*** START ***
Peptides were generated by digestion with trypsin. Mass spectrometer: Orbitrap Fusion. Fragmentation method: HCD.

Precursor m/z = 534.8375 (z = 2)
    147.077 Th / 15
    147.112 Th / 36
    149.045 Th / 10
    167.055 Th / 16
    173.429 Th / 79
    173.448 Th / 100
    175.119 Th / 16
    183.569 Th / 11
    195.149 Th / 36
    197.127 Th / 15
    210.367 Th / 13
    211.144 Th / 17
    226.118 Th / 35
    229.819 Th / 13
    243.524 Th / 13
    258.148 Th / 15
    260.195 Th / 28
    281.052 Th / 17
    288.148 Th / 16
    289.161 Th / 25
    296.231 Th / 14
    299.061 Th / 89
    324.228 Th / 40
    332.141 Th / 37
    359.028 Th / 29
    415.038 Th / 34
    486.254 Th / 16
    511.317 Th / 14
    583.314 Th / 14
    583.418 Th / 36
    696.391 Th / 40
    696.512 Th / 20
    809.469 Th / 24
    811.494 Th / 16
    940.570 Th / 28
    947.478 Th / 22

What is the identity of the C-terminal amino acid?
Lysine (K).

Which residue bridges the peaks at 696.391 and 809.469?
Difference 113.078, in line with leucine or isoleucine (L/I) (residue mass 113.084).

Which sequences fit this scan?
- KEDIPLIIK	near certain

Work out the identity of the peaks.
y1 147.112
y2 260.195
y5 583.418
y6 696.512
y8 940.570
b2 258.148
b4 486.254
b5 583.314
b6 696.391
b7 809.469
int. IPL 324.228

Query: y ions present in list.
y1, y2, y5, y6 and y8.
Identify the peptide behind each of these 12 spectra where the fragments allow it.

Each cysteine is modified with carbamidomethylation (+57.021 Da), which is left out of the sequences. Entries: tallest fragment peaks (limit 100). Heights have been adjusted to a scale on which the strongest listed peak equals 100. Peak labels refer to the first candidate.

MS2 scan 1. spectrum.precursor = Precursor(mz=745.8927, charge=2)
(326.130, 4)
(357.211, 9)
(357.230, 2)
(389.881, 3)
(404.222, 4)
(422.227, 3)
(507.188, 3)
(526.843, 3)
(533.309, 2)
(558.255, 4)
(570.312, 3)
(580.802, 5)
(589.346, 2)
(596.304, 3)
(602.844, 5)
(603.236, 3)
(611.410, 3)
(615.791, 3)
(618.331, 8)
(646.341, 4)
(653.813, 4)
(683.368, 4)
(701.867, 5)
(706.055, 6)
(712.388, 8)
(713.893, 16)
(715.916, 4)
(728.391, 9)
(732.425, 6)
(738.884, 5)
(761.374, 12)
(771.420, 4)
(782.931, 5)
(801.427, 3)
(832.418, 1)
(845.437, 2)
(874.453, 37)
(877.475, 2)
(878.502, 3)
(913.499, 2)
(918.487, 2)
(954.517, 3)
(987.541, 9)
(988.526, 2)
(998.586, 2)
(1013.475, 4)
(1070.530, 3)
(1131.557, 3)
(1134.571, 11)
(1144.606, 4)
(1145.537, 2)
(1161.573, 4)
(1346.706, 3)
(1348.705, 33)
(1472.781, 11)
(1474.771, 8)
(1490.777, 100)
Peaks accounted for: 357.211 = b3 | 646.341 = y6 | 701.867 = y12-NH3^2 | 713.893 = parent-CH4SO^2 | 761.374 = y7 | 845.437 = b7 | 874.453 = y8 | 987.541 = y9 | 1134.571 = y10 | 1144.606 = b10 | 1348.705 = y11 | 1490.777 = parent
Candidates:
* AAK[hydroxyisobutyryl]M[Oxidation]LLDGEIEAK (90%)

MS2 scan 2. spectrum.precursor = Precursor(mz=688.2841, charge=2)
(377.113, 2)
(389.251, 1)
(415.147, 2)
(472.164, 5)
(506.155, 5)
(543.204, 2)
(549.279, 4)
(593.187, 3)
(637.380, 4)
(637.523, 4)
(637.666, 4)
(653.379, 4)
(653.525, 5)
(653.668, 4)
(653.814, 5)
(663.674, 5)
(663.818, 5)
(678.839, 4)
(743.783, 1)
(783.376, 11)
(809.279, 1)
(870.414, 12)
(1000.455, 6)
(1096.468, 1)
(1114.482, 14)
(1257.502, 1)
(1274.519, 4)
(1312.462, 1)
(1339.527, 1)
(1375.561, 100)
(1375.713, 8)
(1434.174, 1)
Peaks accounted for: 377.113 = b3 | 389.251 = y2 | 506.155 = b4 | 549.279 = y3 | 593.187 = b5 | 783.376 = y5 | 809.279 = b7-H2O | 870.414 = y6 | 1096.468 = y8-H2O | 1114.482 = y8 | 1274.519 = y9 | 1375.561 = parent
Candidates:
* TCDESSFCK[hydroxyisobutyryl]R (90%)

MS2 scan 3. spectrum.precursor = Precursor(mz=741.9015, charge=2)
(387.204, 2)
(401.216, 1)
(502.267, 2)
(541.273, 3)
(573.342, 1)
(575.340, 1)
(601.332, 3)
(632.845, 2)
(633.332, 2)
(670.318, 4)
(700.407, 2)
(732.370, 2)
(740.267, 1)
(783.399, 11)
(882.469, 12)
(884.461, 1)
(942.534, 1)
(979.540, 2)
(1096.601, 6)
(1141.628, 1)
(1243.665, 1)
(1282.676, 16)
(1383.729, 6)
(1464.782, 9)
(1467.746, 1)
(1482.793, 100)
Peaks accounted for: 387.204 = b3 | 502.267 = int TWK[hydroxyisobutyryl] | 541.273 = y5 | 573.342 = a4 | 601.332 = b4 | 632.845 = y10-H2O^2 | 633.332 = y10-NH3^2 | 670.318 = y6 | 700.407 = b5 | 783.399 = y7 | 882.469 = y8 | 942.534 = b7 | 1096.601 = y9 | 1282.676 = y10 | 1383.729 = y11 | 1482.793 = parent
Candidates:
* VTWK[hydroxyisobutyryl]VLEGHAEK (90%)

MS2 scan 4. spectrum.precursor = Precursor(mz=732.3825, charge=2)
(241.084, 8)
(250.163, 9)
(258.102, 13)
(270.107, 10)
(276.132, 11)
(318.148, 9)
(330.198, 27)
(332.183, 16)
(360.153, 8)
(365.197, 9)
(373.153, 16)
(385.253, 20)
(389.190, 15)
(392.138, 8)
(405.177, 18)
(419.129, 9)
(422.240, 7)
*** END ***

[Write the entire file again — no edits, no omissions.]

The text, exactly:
Peptides were generated by digestion with trypsin. Mass spectrometer: Orbitrap Fusion. Fragmentation method: HCD.

Precursor m/z = 534.8375 (z = 2)
    147.077 Th / 15
    147.112 Th / 36
    149.045 Th / 10
    167.055 Th / 16
    173.429 Th / 79
    173.448 Th / 100
    175.119 Th / 16
    183.569 Th / 11
    195.149 Th / 36
    197.127 Th / 15
    210.367 Th / 13
    211.144 Th / 17
    226.118 Th / 35
    229.819 Th / 13
    243.524 Th / 13
    258.148 Th / 15
    260.195 Th / 28
    281.052 Th / 17
    288.148 Th / 16
    289.161 Th / 25
    296.231 Th / 14
    299.061 Th / 89
    324.228 Th / 40
    332.141 Th / 37
    359.028 Th / 29
    415.038 Th / 34
    486.254 Th / 16
    511.317 Th / 14
    583.314 Th / 14
    583.418 Th / 36
    696.391 Th / 40
    696.512 Th / 20
    809.469 Th / 24
    811.494 Th / 16
    940.570 Th / 28
    947.478 Th / 22

What is the identity of the C-terminal amino acid?
Lysine (K).

Which residue bridges the peaks at 696.391 and 809.469?
Difference 113.078, in line with leucine or isoleucine (L/I) (residue mass 113.084).

Which sequences fit this scan?
- KEDIPLIIK	near certain

Work out the identity of the peaks.
y1 147.112
y2 260.195
y5 583.418
y6 696.512
y8 940.570
b2 258.148
b4 486.254
b5 583.314
b6 696.391
b7 809.469
int. IPL 324.228

Query: y ions present in list.
y1, y2, y5, y6 and y8.
Identify the peptide behind each of these 12 spectra where the fragments allow it.

Each cysteine is modified with carbamidomethylation (+57.021 Da), which is left out of the sequences. Entries: tallest fragment peaks (limit 100). Heights have been adjusted to a scale on which the strongest listed peak equals 100. Peak labels refer to the first candidate.

MS2 scan 1. spectrum.precursor = Precursor(mz=745.8927, charge=2)
(326.130, 4)
(357.211, 9)
(357.230, 2)
(389.881, 3)
(404.222, 4)
(422.227, 3)
(507.188, 3)
(526.843, 3)
(533.309, 2)
(558.255, 4)
(570.312, 3)
(580.802, 5)
(589.346, 2)
(596.304, 3)
(602.844, 5)
(603.236, 3)
(611.410, 3)
(615.791, 3)
(618.331, 8)
(646.341, 4)
(653.813, 4)
(683.368, 4)
(701.867, 5)
(706.055, 6)
(712.388, 8)
(713.893, 16)
(715.916, 4)
(728.391, 9)
(732.425, 6)
(738.884, 5)
(761.374, 12)
(771.420, 4)
(782.931, 5)
(801.427, 3)
(832.418, 1)
(845.437, 2)
(874.453, 37)
(877.475, 2)
(878.502, 3)
(913.499, 2)
(918.487, 2)
(954.517, 3)
(987.541, 9)
(988.526, 2)
(998.586, 2)
(1013.475, 4)
(1070.530, 3)
(1131.557, 3)
(1134.571, 11)
(1144.606, 4)
(1145.537, 2)
(1161.573, 4)
(1346.706, 3)
(1348.705, 33)
(1472.781, 11)
(1474.771, 8)
(1490.777, 100)
Peaks accounted for: 357.211 = b3 | 646.341 = y6 | 701.867 = y12-NH3^2 | 713.893 = parent-CH4SO^2 | 761.374 = y7 | 845.437 = b7 | 874.453 = y8 | 987.541 = y9 | 1134.571 = y10 | 1144.606 = b10 | 1348.705 = y11 | 1490.777 = parent
Candidates:
* AAK[hydroxyisobutyryl]M[Oxidation]LLDGEIEAK (90%)

MS2 scan 2. spectrum.precursor = Precursor(mz=688.2841, charge=2)
(377.113, 2)
(389.251, 1)
(415.147, 2)
(472.164, 5)
(506.155, 5)
(543.204, 2)
(549.279, 4)
(593.187, 3)
(637.380, 4)
(637.523, 4)
(637.666, 4)
(653.379, 4)
(653.525, 5)
(653.668, 4)
(653.814, 5)
(663.674, 5)
(663.818, 5)
(678.839, 4)
(743.783, 1)
(783.376, 11)
(809.279, 1)
(870.414, 12)
(1000.455, 6)
(1096.468, 1)
(1114.482, 14)
(1257.502, 1)
(1274.519, 4)
(1312.462, 1)
(1339.527, 1)
(1375.561, 100)
(1375.713, 8)
(1434.174, 1)
Peaks accounted for: 377.113 = b3 | 389.251 = y2 | 506.155 = b4 | 549.279 = y3 | 593.187 = b5 | 783.376 = y5 | 809.279 = b7-H2O | 870.414 = y6 | 1096.468 = y8-H2O | 1114.482 = y8 | 1274.519 = y9 | 1375.561 = parent
Candidates:
* TCDESSFCK[hydroxyisobutyryl]R (90%)

MS2 scan 3. spectrum.precursor = Precursor(mz=741.9015, charge=2)
(387.204, 2)
(401.216, 1)
(502.267, 2)
(541.273, 3)
(573.342, 1)
(575.340, 1)
(601.332, 3)
(632.845, 2)
(633.332, 2)
(670.318, 4)
(700.407, 2)
(732.370, 2)
(740.267, 1)
(783.399, 11)
(882.469, 12)
(884.461, 1)
(942.534, 1)
(979.540, 2)
(1096.601, 6)
(1141.628, 1)
(1243.665, 1)
(1282.676, 16)
(1383.729, 6)
(1464.782, 9)
(1467.746, 1)
(1482.793, 100)
Peaks accounted for: 387.204 = b3 | 502.267 = int TWK[hydroxyisobutyryl] | 541.273 = y5 | 573.342 = a4 | 601.332 = b4 | 632.845 = y10-H2O^2 | 633.332 = y10-NH3^2 | 670.318 = y6 | 700.407 = b5 | 783.399 = y7 | 882.469 = y8 | 942.534 = b7 | 1096.601 = y9 | 1282.676 = y10 | 1383.729 = y11 | 1482.793 = parent
Candidates:
* VTWK[hydroxyisobutyryl]VLEGHAEK (90%)

MS2 scan 4. spectrum.precursor = Precursor(mz=732.3825, charge=2)
(241.084, 8)
(250.163, 9)
(258.102, 13)
(270.107, 10)
(276.132, 11)
(318.148, 9)
(330.198, 27)
(332.183, 16)
(360.153, 8)
(365.197, 9)
(373.153, 16)
(385.253, 20)
(389.190, 15)
(392.138, 8)
(405.177, 18)
(419.129, 9)
(422.240, 7)